Come the main event, Mark transported the two crossbows, plus a couple of boxes of ripe tomatoes, strawberries, bits of cucumber (that were past the best before date) limes and a few other juicy morsels to a basement of his friendly accountants. I brought along the camera, stands, flashguns and a couple of large polythene dust sheets to minimise the mess. Along for the ride was a chap that kindly agreed to film the event in slo-mo with a couple of cameras and continuous lighting kit. The crossbows faced each other around a metre apart, were lined up and raised slightly to increase elevation. A nylon cord acted as the firing mechanism, being attached to the ‘string’. We altered the tension on the string by having knots at specific intervals along the cord that lodged into a small groove in the end of the pipe. Firing meant pushing the knot out of the groove and… Bosh! out flies the fruit.
The continuous lighting was a bit of an issue; the filming needed the light so you can see the action, but it created too much ambient so each of the events had ghosting trails following the flying fruit. the compromise was to film some elements and then shoot others. And that’s when we hit the second technical challenge.
It was a biggie, too. With no synchronisation between the two crossbows, they had to be fired manually by hand. Even with a 3-2-1-fire chant, there was a considerable delay between the firing of each crossbow. Also, more than once, the chanting fired the camera’s shutter prematurely. The chanting became a whisper and head nodding to overcome this. Also, tomatoes weigh more than 5cm lumps of cucumber and not quite as much as half a lime creating variances in where – or if – the fruit would collide. On the test, the target area was plus or minus 7cm, but that was only the one crossbow. Now with two, the variance was at least double. Adding together the increased variance, the different mass and weights of the projectiles, the fact the crossbows had slightly different firing characteristics and the manual firing of each one it’s no wonder I shot more than 200 frames and ended up with 24 showing something on them. But we did get the ‘money shot’. High fives all round.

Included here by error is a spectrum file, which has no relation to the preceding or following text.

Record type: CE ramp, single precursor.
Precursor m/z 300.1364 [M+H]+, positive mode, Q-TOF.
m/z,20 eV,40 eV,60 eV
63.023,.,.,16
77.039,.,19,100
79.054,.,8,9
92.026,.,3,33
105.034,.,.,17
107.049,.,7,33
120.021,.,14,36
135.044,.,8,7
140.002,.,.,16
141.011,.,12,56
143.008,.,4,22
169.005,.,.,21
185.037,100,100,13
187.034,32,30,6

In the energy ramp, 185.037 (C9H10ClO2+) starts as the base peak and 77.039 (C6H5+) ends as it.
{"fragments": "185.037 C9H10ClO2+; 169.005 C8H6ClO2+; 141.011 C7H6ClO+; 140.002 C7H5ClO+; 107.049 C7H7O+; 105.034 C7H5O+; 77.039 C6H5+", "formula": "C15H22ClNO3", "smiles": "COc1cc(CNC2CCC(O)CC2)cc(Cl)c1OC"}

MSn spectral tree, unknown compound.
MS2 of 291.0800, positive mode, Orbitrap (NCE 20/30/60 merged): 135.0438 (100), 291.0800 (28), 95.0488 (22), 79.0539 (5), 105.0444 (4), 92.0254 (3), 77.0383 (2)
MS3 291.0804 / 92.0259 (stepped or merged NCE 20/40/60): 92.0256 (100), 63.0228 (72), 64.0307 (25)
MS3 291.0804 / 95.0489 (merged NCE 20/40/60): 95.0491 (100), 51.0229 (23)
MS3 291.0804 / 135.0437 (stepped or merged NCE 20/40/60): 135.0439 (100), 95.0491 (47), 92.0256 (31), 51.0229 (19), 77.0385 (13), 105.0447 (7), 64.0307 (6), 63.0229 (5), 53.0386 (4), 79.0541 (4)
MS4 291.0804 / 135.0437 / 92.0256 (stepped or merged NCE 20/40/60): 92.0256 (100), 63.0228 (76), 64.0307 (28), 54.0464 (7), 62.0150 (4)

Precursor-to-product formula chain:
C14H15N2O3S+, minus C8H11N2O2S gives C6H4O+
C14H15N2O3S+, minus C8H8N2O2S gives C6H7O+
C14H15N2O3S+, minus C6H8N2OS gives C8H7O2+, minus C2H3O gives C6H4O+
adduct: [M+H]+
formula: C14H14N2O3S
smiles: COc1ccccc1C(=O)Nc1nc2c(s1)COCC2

This is the rough version of the shot that made the cut and now graces the website of the Red & Green
Here’s a screen grab of the final result:
I could end this story here – but it doesn’t cover everything. The branding also covered the people as a new website needed good shots of each of the team as well as a team photo. Another ‘left field’ idea from IV-Q was to have sensible shots as well as… less sensible shots. How to make them less sensible? How about a food fight? Sure thing – said no catering business owner ever! After a little persuasion, the owner of Red & Green agreed to the food fight. He called it team building. I called I fast food delivery. I’ll never think of mint sauce in the same way again. Here are some of the shots.
Finally, the launch where friends and contacts came together to celebrate the new look for Red & Green and the #LVC 1 crossbow gave those willing to cough up a few quid for charity the chance to shoot golf balls at tin cans. Even that was a little bit mental.